Quite simply, that teaching artists can provide a really effective response to many of the report's recommendations. Click to read more about how teaching artists form an effective response to the "new arts and culture ethos" emerging in California.

Share your perspective! Where do you see teaching artists fitting in to what is being called "a new arts and culture ethos"? Does this description ring true for you? Join the conversation on our website or contact us at tascofcalifornia.info@gmail.com.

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Featured Blog: I Am a Teaching Artist


Bringing "Math in a Basket" Into the Digital Age
By Raquel Lira

I am a teaching artist with an arts integration non-profit organization named Dramatic Results in Long Beach, California, where I am working on a curriculum that is transitioning from analog to digital.  We have the distinction of being named a model among models by the Department of Education, being one of only two arts organizations in California to receive a Model and Dissemination Grant four times. Our current grant involves the use of technology, specifically the development of an iPad App, to be used as a research and design tool.

Although I am not as tech savvy as one might expect, I do have a great knowledge base regarding our longest running program called Math in a Basket. Math in a Basket integrates mathematics and engineering with the art of basketry, and although it has been implemented for 13 years, it is a living curriculum that continues to evolve.

The newest iteration of Math in a Basket, as well as collaboration on the App content for the Department of Education Grant study, is my responsibility. So these days I find myself spending less time in the classroom and a great deal more time in front of a computer. I have multiple international Skype meetings each week with our tech team and program evaluator across continents and time zones.

The experience has been a tremendous and exciting learning opportunity. I had no idea of how much work goes into the development of an app. It is really exciting to take a program that I have been implementing in a strictly analog form and envision what it could and should look like digitally. That vision must then be communicated via spreadsheets as concisely as possible for the benefit of the international tech team. It is a thrill to see the designer bring the images to life and even more thrilling when the tech team push updates to the app and we see it in action.

As we approach our summer pilot program I feel confident that the students will embrace the technology. It is a fun interactive tool that will enhance their ability to apply the geometry and engineering principles inherent in basket design and weaving. The technology will also increase their ability to create pattern and color combinations in a way that has not been readily available. Students will use their App designs to measure and cut their basket materials then weave their baskets by hand from start to finish.

I am grateful for the opportunity to work on this project. And I especially look forward to fully implementing the program this fall and spending much more time in the classroom watching my students shine!


 

 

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What's New
 

Here's an interesting book, recently out: Performing Policy: How Contemporary Politics and Cultural Programs Redefined U.S. Artists for the Twenty-First Century by Paul Bonin-Rodriguez. Most of us work in a world shaped by the winds of arts funding, blown about by the latest policy trends. If context and understanding is what you seek, then this book may shed some light, as it deals with "cultural policy from the perspective of the artists, those who are actually creating, performing, and producing the public goods and benefits that cultural policy seeks to shape."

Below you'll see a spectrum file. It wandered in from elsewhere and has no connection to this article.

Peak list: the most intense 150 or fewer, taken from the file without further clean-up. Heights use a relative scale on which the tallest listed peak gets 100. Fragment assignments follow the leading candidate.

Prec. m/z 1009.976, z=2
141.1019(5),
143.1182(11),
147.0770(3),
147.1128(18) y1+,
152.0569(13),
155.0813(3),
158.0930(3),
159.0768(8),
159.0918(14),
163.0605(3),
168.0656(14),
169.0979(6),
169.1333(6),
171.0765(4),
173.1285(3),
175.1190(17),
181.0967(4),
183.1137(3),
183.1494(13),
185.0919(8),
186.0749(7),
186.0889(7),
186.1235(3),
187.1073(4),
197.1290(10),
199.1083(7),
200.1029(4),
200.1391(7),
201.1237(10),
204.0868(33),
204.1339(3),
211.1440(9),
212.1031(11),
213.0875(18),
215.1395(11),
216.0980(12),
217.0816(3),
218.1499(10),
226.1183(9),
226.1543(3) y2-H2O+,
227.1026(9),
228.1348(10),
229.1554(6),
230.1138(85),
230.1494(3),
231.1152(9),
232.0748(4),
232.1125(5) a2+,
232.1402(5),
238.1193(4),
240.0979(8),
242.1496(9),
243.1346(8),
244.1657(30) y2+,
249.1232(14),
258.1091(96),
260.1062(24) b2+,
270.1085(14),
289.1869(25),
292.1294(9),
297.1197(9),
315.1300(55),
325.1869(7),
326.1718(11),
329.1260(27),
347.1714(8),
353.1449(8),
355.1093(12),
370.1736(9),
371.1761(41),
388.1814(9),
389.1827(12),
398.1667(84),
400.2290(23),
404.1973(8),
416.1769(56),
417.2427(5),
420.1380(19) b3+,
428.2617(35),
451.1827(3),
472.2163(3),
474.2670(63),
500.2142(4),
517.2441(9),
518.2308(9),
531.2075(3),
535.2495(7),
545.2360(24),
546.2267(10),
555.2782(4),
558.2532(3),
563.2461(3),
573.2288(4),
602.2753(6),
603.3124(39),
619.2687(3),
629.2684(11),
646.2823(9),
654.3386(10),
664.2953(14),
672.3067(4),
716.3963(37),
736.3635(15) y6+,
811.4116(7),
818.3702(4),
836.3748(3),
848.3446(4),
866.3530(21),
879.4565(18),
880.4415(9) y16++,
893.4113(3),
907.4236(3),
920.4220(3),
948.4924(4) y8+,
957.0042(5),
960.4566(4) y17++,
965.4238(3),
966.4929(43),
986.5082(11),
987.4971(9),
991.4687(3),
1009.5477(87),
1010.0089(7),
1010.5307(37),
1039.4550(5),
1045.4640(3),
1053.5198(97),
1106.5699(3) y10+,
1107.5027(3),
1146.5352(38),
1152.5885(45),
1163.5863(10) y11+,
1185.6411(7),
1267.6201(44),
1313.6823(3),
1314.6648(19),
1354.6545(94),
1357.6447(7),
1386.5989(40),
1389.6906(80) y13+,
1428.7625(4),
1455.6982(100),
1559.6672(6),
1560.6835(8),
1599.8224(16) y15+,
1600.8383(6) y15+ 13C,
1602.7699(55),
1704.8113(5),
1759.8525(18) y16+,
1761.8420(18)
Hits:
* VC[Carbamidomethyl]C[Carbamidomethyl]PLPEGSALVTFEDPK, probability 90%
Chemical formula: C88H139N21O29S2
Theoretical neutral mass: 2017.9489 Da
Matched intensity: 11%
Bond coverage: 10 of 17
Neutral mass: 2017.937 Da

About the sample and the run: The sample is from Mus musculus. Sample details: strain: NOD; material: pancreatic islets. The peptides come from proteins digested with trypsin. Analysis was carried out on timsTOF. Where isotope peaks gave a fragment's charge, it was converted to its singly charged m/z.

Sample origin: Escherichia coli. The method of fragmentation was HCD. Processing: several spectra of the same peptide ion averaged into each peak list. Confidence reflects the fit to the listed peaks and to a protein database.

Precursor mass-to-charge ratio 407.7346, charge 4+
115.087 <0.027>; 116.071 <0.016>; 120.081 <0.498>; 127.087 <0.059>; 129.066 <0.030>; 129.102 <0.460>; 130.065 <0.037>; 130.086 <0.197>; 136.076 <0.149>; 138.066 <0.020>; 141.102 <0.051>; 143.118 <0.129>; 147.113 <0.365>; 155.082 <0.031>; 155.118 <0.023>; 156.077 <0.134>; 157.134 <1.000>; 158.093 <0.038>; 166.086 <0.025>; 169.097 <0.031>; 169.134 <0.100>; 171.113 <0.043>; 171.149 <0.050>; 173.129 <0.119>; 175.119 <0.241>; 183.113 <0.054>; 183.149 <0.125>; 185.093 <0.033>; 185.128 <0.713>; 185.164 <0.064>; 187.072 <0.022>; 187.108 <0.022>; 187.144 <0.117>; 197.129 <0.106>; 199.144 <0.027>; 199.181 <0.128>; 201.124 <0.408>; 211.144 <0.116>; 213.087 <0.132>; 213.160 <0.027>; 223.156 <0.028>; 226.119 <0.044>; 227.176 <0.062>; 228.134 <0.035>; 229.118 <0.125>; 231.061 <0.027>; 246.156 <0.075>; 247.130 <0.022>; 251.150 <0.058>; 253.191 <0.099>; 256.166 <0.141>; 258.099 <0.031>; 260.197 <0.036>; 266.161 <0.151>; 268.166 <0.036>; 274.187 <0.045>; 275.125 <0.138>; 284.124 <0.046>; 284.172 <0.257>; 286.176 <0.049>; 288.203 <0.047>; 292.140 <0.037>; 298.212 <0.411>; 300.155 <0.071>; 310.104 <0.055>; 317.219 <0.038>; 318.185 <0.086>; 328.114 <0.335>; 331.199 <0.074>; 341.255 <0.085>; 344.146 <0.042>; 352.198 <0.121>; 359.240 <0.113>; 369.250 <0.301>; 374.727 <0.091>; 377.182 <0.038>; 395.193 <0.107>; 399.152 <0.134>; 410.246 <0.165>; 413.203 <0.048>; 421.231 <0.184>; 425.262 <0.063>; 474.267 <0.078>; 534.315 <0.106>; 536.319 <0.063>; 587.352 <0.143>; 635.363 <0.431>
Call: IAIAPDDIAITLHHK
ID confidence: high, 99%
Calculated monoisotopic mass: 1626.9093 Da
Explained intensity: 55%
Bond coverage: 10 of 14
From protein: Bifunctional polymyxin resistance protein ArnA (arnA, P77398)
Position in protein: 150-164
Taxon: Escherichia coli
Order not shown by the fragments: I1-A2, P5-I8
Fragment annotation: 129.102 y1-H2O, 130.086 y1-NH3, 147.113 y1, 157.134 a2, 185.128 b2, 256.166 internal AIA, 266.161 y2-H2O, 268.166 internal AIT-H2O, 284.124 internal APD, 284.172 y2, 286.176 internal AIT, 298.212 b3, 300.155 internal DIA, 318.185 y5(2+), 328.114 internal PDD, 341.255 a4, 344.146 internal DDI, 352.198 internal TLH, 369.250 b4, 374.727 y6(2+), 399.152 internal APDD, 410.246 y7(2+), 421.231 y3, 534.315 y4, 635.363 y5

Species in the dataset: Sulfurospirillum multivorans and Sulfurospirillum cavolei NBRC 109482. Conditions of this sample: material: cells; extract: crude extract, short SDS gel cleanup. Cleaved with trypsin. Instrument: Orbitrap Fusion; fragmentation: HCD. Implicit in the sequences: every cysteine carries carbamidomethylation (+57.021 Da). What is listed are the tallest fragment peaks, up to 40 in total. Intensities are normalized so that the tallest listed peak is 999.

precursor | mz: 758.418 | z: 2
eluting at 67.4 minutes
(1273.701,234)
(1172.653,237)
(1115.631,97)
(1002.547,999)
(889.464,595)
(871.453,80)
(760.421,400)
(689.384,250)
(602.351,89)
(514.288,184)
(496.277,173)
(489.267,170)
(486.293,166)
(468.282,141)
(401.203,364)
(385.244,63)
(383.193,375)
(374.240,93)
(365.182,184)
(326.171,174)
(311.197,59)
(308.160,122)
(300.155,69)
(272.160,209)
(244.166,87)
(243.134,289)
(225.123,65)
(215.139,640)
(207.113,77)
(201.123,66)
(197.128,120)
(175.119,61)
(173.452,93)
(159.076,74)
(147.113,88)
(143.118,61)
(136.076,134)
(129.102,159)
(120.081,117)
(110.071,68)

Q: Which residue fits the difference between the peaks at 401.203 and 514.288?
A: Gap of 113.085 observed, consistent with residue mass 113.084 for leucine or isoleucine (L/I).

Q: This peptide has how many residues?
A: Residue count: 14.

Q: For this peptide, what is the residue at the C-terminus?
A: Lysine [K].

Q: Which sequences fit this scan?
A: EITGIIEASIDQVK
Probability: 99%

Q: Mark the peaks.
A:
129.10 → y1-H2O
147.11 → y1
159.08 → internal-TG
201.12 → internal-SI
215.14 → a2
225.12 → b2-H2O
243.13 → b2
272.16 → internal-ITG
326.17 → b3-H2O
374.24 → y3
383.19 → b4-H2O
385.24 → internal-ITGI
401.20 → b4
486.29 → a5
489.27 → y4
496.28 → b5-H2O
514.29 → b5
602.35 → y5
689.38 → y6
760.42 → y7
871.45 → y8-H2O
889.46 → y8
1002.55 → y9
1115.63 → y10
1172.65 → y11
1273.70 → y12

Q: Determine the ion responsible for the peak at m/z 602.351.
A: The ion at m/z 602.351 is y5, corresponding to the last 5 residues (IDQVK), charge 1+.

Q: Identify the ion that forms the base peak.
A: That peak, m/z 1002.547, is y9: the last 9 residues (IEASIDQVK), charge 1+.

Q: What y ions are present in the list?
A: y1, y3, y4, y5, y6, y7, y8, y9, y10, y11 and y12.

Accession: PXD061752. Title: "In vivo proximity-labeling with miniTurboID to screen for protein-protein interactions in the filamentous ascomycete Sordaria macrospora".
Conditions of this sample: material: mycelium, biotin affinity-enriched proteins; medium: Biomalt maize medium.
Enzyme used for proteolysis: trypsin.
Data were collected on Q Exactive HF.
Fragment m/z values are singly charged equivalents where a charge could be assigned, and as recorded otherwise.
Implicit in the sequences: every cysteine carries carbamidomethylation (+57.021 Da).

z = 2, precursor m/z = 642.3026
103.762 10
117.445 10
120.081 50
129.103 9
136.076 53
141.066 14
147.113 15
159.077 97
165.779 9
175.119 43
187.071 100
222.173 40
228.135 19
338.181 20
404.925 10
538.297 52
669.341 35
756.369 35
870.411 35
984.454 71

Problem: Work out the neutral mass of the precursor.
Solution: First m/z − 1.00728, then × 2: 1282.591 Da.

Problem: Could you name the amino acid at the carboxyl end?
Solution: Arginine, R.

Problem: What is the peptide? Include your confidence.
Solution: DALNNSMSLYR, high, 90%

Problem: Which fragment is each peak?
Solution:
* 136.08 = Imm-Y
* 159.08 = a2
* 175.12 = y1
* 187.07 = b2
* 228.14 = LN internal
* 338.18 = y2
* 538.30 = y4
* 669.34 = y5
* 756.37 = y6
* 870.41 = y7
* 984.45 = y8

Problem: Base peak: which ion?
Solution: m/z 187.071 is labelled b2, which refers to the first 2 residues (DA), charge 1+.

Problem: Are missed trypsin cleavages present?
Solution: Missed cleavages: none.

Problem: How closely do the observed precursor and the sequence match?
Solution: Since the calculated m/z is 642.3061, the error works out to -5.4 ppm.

Here are some highlights from a recent review:

"Beginning with an assessment of the American Assembly’s 1997 convening on “The Arts and the Public Purpose” and ending with today’s current approaches to creative placemaking, Bonin-Rodriguez deftly and deeply assesses the role that artists played, or in some cases did not play, in forming cultural policy and practice...

"In Performing Policy, Bonin-Rodriguez has identified and thoroughly investigated the role of artists in shaping cultural policy. He adeptly weaves a common thread through three decades of policy and practice, demonstrating how cultural policies of the late 20th century have changed the role that artists must play in their communities. His first-hand experiences and knowledge combined with historical context has created a work that is content-rich and insightful. Part case study, part history lesson, and part collegial conversation, Bonin-Rodriguez has re-framed how we talk about the artist’s role in cultural policy."

Learn more and check out the full review here.

Featured member

Ways to Contribute

 
Submit Your Blog
                               
TASC is in search of blog submissions that focus on teaching artistry and arts learning from a variety of perspectives. We invite teaching artist, arts administrators, educators, researchers and more to contribute to the ongoing conversation. Learn More.

I am a Teaching Artist

The field of teaching artistry is a continuously growing field that can be as diverse as each individual artist. It encompasses many arts forms, teaching methodologies, learning settings and so much more. TASC wants to know your story as a teaching artist! Learn More.

                             

 

Share your videos & photos

TASC invites photos and videos that show the work of teaching artists. Do you have a video or photo that you feel is representative of your work as a teaching artist or what your organization does? Send video links and photos to tascofcalifornia.info@gmail.com.
Include names of individuals in the photo. 
Please note that you must have full permission to use any photos or videos you share with TASC.




 
 
 

TASC of California is a collaborative of teaching artists and the organizations that hire, train, and support them.  Oversight is provided by the TASC Regional Liaison Advisory Group. TASC is a fiscally sponsored project of Intersection for the Arts.     

Contact us at: tascofcalifornia@gmail.com.

                                           JOIN! Membership is FREE.                                           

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The art works on this site are used with permission of the artist, Helene Goldberg, who also created the TASC logo.
www.helenegoldberg.com/
Read more Helene Goldberg Artist Statement.pdf